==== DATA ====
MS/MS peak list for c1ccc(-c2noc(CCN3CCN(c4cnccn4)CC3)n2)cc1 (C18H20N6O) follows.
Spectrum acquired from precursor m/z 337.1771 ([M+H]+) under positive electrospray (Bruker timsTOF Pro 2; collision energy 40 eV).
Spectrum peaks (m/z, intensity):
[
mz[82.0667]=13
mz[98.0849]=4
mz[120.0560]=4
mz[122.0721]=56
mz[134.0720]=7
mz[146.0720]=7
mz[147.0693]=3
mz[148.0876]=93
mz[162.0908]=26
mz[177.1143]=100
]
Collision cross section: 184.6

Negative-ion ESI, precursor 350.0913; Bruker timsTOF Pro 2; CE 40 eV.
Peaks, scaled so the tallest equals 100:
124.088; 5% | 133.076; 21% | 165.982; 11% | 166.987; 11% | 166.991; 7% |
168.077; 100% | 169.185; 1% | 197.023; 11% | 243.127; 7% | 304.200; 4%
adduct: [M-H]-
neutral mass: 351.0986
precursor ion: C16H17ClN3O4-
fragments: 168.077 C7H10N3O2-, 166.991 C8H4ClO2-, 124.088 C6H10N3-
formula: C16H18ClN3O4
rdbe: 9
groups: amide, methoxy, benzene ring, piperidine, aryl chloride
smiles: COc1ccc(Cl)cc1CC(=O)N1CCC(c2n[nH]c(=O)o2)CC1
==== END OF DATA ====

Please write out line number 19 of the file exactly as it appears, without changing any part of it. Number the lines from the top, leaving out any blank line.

124.088; 5% | 133.076; 21% | 165.982; 11% | 166.987; 11% | 166.991; 7% |